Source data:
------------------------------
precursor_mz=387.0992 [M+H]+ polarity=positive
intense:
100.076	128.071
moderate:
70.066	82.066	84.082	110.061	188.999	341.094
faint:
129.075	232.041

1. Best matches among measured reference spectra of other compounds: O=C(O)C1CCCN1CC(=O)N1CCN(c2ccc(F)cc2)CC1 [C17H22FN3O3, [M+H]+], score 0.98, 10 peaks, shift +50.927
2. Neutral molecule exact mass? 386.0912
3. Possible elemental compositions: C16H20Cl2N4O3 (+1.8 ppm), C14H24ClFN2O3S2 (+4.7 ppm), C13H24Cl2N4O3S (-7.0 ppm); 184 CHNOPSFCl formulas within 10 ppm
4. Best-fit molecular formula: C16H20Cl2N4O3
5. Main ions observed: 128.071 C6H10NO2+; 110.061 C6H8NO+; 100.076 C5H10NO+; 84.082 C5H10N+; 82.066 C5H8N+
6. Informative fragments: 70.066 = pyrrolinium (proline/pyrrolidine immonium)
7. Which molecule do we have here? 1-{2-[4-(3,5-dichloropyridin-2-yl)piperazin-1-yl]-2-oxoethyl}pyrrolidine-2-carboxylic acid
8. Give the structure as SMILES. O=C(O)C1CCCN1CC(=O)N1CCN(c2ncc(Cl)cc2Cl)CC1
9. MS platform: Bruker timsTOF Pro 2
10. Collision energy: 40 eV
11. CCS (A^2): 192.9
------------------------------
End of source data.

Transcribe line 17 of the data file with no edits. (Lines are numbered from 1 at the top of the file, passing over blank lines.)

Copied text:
10. Collision energy: 40 eV